Koret Fellowship Program
Biology major, class of 2019
My medical trip experience to Cambodia during summer 2017 was an unforgettable experience. I was able to learn about the culture in Cambodia and how the health care system works there. Growing up in the United States, I have always been able to access necessities such as clean water and healthcare. On our clinic days in Cambodia, we traveled to different villages out in the countryside and set up mobile clinics. The mobile clinics included patient intake, vitals, shadowing, and pharmacy stations where we were able to take part in a different station every clinic day. In the mobile clinics, we learned a lot about how healthcare is very hard for villagers to access. In Cambodia, hospitals are located in the cities and are not very accessible to villagers. The villagers would have to travel an hour to the city and many do not have transportation to get there, while many also do not have the time during the day to go visit the clinic because of work. Moreover, government-run hospitals, which were free for people to come and get check ups, are not hospitable; thus, many are afraid to go there for medical needs. Reasons such as transportation, work, and unwelcoming of government-run hospitals factors into why people don’t go to the doctors to get check ups. When we set up mobile clinics in the villages, many villagers came to see the clinic to see the doctor because the staff was very friendly and caring.
The clinic rotations were fun and I learned a lot from each of the different stations. On the first day, I worked in pharmacy and in the beginning I was very baffled by the amount of different medications there are. However, after seeing that certain medications would be prescribed by the doctors over and over, I had learned that the villagers had common diagnoses and thus many of the medications that were prescribed were common. Working in pharmacy allowed me to learn what common medications are used to treat common problems such as omeprazole that is used to treat gastritis. The next station that I worked at was to shadow the doctor and observe what they did when they see a patient. We were allowed to act as a scribe and write down what medications and the amount that was prescribed by the doctor. It was amazing to have the opportunity to sit besides the doctor and work along with them. Having the opportunity to check the patient’s blood pressure and using a stethoscope to listen to the patient’s heart or lungs was amazing hands on experience. The next two clinic stations included patient intake and vitals where we had to work with a translator to take down information from the patients such as name, age, number of family members, and their medical history and also take their vitals. These two stations allowed us to interact with the patients directly. Working in vitals was challenging for me because I had never taken someone’s heart rate, respiration rate, blood glucose level and blood pressure before. This station was the most rewarding because it was hands on and we were allowed the opportunity to take patients’ vitals under the supervision of the nurses.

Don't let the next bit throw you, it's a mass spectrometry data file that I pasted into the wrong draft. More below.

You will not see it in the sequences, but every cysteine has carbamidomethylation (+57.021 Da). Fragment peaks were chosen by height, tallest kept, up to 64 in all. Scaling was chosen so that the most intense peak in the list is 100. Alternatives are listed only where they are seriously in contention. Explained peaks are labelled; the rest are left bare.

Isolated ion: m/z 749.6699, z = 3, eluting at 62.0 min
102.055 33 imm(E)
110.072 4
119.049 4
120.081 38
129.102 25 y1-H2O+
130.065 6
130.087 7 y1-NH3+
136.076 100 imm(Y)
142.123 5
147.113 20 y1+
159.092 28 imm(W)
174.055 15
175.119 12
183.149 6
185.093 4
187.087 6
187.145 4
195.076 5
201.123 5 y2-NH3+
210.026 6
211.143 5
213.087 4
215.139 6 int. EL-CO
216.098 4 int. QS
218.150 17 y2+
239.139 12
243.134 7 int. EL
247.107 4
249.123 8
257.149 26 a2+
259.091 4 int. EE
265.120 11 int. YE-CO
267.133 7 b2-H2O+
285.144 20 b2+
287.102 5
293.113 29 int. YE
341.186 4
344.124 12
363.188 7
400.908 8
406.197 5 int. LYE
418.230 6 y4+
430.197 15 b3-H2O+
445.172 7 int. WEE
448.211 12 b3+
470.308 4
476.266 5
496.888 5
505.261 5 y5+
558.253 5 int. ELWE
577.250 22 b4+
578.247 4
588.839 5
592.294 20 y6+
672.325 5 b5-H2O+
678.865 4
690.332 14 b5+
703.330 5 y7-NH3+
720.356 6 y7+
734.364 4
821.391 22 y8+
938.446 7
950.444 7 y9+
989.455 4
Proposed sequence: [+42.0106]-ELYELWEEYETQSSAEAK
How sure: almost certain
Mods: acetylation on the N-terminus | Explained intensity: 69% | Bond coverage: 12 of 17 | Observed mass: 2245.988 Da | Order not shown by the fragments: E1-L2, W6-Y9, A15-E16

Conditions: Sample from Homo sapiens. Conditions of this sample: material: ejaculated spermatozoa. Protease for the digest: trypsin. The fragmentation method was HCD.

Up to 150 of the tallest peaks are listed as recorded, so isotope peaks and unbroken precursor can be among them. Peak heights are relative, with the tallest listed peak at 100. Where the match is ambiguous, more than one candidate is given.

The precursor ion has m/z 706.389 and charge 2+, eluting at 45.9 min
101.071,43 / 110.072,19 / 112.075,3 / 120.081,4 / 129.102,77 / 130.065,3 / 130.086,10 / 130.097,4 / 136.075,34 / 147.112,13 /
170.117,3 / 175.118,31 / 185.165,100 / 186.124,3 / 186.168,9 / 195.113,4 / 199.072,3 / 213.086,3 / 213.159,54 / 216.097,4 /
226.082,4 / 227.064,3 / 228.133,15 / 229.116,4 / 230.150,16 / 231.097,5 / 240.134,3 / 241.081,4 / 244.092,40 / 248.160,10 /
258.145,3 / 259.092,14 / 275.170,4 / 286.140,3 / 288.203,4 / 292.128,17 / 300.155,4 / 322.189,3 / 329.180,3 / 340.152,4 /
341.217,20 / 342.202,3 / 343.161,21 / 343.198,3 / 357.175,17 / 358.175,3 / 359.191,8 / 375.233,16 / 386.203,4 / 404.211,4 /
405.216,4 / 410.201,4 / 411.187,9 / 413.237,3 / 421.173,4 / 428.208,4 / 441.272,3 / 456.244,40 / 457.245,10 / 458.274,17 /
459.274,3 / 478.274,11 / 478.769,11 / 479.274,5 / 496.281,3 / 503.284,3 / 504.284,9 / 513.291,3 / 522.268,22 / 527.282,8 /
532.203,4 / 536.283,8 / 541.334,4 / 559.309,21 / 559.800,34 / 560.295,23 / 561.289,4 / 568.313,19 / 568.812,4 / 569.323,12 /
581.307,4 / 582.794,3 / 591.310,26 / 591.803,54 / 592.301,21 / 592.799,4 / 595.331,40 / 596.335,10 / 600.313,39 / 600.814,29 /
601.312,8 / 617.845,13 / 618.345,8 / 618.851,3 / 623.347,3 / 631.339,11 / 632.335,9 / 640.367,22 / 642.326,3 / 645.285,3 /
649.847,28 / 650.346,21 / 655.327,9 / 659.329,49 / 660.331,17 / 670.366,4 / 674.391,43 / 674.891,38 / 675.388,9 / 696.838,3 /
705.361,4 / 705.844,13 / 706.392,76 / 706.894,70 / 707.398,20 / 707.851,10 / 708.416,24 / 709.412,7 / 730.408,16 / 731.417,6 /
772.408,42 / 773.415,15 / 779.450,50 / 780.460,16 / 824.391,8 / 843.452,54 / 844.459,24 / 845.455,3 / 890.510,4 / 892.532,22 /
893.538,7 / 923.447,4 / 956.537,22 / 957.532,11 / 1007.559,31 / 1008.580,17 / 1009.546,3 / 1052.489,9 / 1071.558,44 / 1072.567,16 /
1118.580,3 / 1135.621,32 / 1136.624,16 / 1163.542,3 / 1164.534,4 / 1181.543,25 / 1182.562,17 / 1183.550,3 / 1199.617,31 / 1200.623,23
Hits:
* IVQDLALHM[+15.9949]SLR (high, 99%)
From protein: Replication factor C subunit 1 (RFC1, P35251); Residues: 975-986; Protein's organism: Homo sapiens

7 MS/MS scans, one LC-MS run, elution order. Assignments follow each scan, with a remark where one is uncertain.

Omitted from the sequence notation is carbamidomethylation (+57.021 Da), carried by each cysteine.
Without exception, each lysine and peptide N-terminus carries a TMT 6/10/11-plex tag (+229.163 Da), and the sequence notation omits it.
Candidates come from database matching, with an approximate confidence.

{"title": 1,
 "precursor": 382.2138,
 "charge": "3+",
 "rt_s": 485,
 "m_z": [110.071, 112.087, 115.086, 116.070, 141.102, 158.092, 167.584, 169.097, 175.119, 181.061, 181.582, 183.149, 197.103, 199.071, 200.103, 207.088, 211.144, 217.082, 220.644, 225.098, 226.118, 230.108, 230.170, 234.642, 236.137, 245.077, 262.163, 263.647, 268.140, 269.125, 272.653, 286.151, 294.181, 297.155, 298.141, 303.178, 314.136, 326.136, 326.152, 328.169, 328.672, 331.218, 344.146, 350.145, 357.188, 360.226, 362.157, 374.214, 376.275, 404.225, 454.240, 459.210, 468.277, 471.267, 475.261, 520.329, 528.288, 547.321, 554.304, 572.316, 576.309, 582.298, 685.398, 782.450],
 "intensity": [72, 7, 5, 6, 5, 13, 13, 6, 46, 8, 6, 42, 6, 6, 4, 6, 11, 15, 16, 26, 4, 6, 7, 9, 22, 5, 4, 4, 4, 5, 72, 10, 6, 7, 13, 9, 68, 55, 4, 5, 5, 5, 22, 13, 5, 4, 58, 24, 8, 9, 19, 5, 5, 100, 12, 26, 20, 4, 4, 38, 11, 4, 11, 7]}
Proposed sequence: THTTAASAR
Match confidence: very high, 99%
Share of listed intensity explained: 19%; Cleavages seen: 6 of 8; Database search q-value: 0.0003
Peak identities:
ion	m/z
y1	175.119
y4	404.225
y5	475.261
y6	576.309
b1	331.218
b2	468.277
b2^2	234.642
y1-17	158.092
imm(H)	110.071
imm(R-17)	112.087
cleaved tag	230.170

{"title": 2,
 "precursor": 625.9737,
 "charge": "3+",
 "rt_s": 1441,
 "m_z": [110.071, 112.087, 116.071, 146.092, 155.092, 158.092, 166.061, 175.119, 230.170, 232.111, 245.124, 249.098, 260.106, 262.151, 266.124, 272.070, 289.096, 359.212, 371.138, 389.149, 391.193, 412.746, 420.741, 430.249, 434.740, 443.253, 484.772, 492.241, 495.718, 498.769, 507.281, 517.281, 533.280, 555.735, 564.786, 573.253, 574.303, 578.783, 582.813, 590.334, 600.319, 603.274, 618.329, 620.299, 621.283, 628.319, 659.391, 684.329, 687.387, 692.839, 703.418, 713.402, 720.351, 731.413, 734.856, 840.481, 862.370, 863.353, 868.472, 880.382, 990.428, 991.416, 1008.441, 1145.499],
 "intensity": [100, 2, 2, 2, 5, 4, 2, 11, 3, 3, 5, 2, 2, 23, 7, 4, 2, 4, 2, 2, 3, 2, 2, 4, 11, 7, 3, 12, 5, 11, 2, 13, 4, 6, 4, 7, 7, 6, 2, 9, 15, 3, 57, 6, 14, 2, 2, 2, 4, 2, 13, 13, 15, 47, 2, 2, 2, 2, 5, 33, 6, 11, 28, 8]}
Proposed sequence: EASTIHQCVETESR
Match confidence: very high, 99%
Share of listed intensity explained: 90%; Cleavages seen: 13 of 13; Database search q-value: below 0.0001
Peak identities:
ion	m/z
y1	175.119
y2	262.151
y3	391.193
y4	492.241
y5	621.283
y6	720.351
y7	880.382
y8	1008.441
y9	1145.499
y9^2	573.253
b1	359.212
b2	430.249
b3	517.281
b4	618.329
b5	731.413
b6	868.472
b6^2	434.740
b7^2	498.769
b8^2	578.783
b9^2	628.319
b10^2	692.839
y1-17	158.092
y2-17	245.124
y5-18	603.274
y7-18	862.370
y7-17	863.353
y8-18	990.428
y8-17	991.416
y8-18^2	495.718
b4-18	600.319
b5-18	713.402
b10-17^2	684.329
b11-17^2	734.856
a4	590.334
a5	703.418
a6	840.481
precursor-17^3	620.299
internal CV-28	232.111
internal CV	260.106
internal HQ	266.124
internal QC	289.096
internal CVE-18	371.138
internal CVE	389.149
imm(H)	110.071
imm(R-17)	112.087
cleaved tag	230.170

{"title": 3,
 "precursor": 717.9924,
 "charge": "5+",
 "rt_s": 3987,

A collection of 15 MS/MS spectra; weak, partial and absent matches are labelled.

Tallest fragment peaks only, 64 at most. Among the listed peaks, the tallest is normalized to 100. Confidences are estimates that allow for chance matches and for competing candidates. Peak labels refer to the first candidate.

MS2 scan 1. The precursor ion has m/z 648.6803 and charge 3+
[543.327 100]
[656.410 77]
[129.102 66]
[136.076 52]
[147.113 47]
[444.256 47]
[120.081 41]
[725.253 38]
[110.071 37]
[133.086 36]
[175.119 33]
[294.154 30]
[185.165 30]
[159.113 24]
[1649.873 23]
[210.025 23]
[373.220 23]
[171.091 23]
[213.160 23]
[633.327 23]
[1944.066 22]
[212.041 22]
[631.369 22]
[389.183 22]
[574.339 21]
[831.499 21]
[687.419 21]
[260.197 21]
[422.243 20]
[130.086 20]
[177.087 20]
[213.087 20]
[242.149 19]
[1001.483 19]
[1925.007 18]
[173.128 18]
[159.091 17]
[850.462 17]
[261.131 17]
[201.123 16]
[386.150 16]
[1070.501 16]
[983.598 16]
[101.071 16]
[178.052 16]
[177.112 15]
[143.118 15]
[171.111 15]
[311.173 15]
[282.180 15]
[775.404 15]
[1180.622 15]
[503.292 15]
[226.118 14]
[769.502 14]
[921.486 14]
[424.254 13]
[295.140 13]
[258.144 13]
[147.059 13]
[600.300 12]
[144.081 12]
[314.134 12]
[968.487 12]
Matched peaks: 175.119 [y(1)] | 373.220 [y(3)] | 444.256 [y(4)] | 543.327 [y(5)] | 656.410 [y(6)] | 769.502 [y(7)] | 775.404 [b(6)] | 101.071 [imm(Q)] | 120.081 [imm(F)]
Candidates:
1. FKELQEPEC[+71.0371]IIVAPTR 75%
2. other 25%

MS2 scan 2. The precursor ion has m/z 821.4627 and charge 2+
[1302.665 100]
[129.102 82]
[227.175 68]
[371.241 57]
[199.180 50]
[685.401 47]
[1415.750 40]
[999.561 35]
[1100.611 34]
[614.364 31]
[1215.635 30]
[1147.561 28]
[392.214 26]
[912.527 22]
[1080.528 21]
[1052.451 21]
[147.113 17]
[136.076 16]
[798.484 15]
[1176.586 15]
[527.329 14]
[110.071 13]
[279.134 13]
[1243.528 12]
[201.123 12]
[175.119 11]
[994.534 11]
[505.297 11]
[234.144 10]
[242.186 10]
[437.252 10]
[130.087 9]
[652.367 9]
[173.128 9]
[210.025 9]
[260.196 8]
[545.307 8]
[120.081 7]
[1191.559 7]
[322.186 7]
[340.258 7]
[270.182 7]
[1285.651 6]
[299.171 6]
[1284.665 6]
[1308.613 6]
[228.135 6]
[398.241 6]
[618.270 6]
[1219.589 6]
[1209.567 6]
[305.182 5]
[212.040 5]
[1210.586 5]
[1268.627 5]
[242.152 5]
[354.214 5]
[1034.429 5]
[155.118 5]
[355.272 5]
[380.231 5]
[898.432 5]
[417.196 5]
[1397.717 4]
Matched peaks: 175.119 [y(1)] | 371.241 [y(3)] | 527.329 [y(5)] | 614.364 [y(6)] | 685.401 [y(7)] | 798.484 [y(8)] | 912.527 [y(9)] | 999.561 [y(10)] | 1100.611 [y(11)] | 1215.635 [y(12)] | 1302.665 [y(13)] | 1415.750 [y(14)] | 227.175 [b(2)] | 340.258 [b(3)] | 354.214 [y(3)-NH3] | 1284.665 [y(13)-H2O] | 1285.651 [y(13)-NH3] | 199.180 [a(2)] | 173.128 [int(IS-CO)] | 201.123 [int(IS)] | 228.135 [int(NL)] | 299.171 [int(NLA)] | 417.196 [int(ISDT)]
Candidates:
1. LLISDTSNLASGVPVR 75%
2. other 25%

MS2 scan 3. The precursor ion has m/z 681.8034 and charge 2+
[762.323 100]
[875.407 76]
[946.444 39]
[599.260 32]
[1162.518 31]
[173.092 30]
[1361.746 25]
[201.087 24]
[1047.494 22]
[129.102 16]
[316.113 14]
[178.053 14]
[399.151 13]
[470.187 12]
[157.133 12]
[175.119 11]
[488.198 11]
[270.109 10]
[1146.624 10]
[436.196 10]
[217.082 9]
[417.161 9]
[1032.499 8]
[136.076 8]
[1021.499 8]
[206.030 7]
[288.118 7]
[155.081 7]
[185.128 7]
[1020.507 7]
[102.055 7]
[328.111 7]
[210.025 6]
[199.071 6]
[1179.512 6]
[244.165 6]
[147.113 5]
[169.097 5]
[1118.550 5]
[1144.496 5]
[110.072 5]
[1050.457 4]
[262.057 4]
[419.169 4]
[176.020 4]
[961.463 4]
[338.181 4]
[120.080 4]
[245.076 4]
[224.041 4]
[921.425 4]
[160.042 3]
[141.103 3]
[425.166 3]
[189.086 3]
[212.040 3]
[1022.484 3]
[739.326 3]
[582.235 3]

Having the opportunity to travel to Cambodia this summer has had a big impact on me. I learned a lot about myself, my passions, and what I want to certainly pursue in the future. Being able to participate in mobile clinics has allowed me to see how doctors and nurses work together to help bring differences in people’s lives. I want to be able to do the same as the doctors and nurses when I grow up and make change in the healthcare world. I believe that healthcare should be a fundamental right that all people should have access to regardless of socioeconomic class and should be easily accessible in people’s lives. This trip has also impacted me to break out of the bubble that I have been in such as always staying at home and going to school. Being able to travel to another country and learning beyond the classroom was a very rewarding experience. Learning about the Khmer culture and seeing the different lifestyle they have, has allowed me to see how culture is different however, problems such as access to healthcare is a universal problem. I am extremely grateful for the opportunity to travel and gain hands on healthcare experience in Cambodia. My experience to Cambodia this summer has allowed me to connect deeper to my passion of wanting to bring change in healthcare and has made me certain that I want to pursue a future career in medicine.